Neither S.J.’s Caviar or Airzoom Lindy are dominant sires. To explain how they could sire such good horses from a fairly nondescript mare, with all due deference to her breeder, once again you have to look at the genetic range of every horse as a deck of cards, running from two to ace.
The best producers, stallions or mares, have a deck that probably starts with a 10, and goes up from there. Those cards represent the speed gene every standardbred horse carries, so a 10 for a trotter translates into a speed of 1:52-1:53.
In the case of these two obviously fast horses, one can assume that at the moment of conception, both the sire and the dam brought together the highest cards in their respective decks, say a 10 and a jack. That happens randomly, and the chances of it recurring, i.e. if you were to keep breeding that horse to that mare, are slight.
For the record, that genetic make-up is technically the horse’s genotype. It is invisible, and bears no similarity or connection to the “visible horse”, or its racetrack performance. That’s the reason a mare’s ability on the track says absolutely nothing about her ability to reproduce fast horses. As every savvy breeder knows, the best and only clue to her reproductive ability lies in her pedigree, where you’re looking for a history of speed production on the Tail-Mare side in every generation, ideally.
Saying that, I know, will not change the fact that big prices will be paid for future broodmares with great racing credentials. Or that the same kind of big money will be paid for at least the first two foals of the same kind of mare with a flashy history on the track.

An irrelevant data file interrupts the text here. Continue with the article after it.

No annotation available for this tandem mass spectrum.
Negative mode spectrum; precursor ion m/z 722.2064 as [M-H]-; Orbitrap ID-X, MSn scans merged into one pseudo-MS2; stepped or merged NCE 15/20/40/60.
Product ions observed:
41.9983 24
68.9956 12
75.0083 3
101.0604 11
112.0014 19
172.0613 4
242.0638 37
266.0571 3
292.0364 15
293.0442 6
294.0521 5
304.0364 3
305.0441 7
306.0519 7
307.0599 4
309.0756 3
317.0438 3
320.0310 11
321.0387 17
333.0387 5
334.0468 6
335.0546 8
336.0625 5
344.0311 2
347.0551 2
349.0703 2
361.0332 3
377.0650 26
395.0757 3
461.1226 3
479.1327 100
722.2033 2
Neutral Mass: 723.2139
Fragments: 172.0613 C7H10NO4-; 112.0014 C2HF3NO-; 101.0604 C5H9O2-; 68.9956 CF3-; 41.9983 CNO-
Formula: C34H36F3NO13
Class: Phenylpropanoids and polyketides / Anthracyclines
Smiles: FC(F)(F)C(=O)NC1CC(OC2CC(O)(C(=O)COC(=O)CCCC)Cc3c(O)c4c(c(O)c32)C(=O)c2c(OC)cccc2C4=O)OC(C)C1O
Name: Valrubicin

If I were to ignore my own beliefs and point to one racing characteristic of a mare that might mean something about her ability to produce fast horses, it would be high speed at 2. If you must insist on looking at a mare’s racing history as a guide to her reproductive ability, look at her ability at 2.
But while this may be helpful, it is not one tenth as important as the strength of her pedigree.
Figuring out the sire potential of a stallion is a totally different kettle of fish. (If you like fish, try McDonald’s Fried Fish sandwich. I recommend it.) With stallions, the pedigree means nothing. Every stallion is a separate entity unto itself, and how he’s bred is irrelevant. The best clue to a horse’s future in the stud is his racetrack ability at 2.
That’s a belief that I share with a much higher authority, namely the greatest thoroughbred breeder of all time, Federico Tesio. Even that won’t tell you the whole future, by any means, but it gives one something to go on.
Here again, I give the example of the two full brothers, Muscle Mass and Muscle Massive. Muscle Mass was a top colt at 2, winning more than $200,000. At 3, he did nothing. Today he’s one of the best trotting sires standing anywhere.
His full brother, Muscle Massive, was mediocre at 2, but won the Hambletonian at 3. In the stud, I’m not calling him a dud, by any means, but he is on his second farm.
That’s it for the breeding stuff for now, but I want to go back 50 years to the day Mr. Sheppard told me, there’s another street car every 15 minutes. Maybe so, but I’m still standing on the corner by myself, hoping another mare like Western Heat will come by.